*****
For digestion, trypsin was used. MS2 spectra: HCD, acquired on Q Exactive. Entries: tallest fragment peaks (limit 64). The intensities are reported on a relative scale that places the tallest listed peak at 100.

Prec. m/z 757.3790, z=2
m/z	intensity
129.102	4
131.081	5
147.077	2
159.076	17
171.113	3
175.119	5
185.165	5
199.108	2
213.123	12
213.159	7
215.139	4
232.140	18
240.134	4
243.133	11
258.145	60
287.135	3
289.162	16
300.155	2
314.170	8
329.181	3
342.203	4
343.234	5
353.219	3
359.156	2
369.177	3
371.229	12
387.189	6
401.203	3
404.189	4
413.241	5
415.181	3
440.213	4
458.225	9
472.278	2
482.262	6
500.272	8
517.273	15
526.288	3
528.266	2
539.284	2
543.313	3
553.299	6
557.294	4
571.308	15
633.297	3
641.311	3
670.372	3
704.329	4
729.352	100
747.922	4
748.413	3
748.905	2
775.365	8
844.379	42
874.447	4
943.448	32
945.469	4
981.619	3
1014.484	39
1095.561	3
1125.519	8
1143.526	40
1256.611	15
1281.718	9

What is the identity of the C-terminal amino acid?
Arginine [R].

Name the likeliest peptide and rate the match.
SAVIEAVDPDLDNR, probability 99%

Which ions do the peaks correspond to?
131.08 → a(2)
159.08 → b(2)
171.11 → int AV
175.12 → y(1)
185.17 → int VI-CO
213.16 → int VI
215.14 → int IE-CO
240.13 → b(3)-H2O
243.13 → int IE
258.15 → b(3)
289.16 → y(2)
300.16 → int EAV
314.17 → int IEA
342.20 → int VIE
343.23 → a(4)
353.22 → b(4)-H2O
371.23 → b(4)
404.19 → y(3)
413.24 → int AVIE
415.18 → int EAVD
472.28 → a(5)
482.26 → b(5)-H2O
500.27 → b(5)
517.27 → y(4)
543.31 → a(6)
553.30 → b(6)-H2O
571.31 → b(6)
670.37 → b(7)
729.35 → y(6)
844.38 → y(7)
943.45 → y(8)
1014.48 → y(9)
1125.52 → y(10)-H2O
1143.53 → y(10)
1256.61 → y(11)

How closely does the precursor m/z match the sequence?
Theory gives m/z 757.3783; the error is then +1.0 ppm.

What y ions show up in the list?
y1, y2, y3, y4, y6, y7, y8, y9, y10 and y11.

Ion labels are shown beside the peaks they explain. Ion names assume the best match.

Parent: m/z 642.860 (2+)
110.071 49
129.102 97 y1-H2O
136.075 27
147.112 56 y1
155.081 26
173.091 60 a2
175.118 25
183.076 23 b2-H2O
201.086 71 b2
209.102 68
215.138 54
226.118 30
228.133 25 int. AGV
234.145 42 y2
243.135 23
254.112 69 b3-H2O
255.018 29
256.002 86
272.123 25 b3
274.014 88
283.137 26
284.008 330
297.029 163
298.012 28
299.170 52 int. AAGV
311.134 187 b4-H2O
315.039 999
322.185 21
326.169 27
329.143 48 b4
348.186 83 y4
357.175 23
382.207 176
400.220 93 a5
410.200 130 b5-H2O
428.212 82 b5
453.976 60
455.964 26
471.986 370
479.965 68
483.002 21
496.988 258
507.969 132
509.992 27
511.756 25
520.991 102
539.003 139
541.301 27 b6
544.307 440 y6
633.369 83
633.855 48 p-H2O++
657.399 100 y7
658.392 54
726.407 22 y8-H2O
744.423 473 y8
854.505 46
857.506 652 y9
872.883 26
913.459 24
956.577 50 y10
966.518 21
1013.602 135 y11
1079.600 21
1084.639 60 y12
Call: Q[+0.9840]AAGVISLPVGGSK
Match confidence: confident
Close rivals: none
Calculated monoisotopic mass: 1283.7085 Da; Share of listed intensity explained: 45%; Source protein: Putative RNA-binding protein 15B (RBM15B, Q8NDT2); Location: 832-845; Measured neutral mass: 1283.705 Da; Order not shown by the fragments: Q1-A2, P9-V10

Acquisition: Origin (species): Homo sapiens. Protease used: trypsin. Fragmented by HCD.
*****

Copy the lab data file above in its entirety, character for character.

For digestion, trypsin was used. MS2 spectra: HCD, acquired on Q Exactive. Entries: tallest fragment peaks (limit 64). The intensities are reported on a relative scale that places the tallest listed peak at 100.

Prec. m/z 757.3790, z=2
m/z	intensity
129.102	4
131.081	5
147.077	2
159.076	17
171.113	3
175.119	5
185.165	5
199.108	2
213.123	12
213.159	7
215.139	4
232.140	18
240.134	4
243.133	11
258.145	60
287.135	3
289.162	16
300.155	2
314.170	8
329.181	3
342.203	4
343.234	5
353.219	3
359.156	2
369.177	3
371.229	12
387.189	6
401.203	3
404.189	4
413.241	5
415.181	3
440.213	4
458.225	9
472.278	2
482.262	6
500.272	8
517.273	15
526.288	3
528.266	2
539.284	2
543.313	3
553.299	6
557.294	4
571.308	15
633.297	3
641.311	3
670.372	3
704.329	4
729.352	100
747.922	4
748.413	3
748.905	2
775.365	8
844.379	42
874.447	4
943.448	32
945.469	4
981.619	3
1014.484	39
1095.561	3
1125.519	8
1143.526	40
1256.611	15
1281.718	9

What is the identity of the C-terminal amino acid?
Arginine [R].

Name the likeliest peptide and rate the match.
SAVIEAVDPDLDNR, probability 99%

Which ions do the peaks correspond to?
131.08 → a(2)
159.08 → b(2)
171.11 → int AV
175.12 → y(1)
185.17 → int VI-CO
213.16 → int VI
215.14 → int IE-CO
240.13 → b(3)-H2O
243.13 → int IE
258.15 → b(3)
289.16 → y(2)
300.16 → int EAV
314.17 → int IEA
342.20 → int VIE
343.23 → a(4)
353.22 → b(4)-H2O
371.23 → b(4)
404.19 → y(3)
413.24 → int AVIE
415.18 → int EAVD
472.28 → a(5)
482.26 → b(5)-H2O
500.27 → b(5)
517.27 → y(4)
543.31 → a(6)
553.30 → b(6)-H2O
571.31 → b(6)
670.37 → b(7)
729.35 → y(6)
844.38 → y(7)
943.45 → y(8)
1014.48 → y(9)
1125.52 → y(10)-H2O
1143.53 → y(10)
1256.61 → y(11)

How closely does the precursor m/z match the sequence?
Theory gives m/z 757.3783; the error is then +1.0 ppm.

What y ions show up in the list?
y1, y2, y3, y4, y6, y7, y8, y9, y10 and y11.

Ion labels are shown beside the peaks they explain. Ion names assume the best match.

Parent: m/z 642.860 (2+)
110.071 49
129.102 97 y1-H2O
136.075 27
147.112 56 y1
155.081 26
173.091 60 a2
175.118 25
183.076 23 b2-H2O
201.086 71 b2
209.102 68
215.138 54
226.118 30
228.133 25 int. AGV
234.145 42 y2
243.135 23
254.112 69 b3-H2O
255.018 29
256.002 86
272.123 25 b3
274.014 88
283.137 26
284.008 330
297.029 163
298.012 28
299.170 52 int. AAGV
311.134 187 b4-H2O
315.039 999
322.185 21
326.169 27
329.143 48 b4
348.186 83 y4
357.175 23
382.207 176
400.220 93 a5
410.200 130 b5-H2O
428.212 82 b5
453.976 60
455.964 26
471.986 370
479.965 68
483.002 21
496.988 258
507.969 132
509.992 27
511.756 25
520.991 102
539.003 139
541.301 27 b6
544.307 440 y6
633.369 83
633.855 48 p-H2O++
657.399 100 y7
658.392 54
726.407 22 y8-H2O
744.423 473 y8
854.505 46
857.506 652 y9
872.883 26
913.459 24
956.577 50 y10
966.518 21
1013.602 135 y11
1079.600 21
1084.639 60 y12
Call: Q[+0.9840]AAGVISLPVGGSK
Match confidence: confident
Close rivals: none
Calculated monoisotopic mass: 1283.7085 Da; Share of listed intensity explained: 45%; Source protein: Putative RNA-binding protein 15B (RBM15B, Q8NDT2); Location: 832-845; Measured neutral mass: 1283.705 Da; Order not shown by the fragments: Q1-A2, P9-V10

Acquisition: Origin (species): Homo sapiens. Protease used: trypsin. Fragmented by HCD.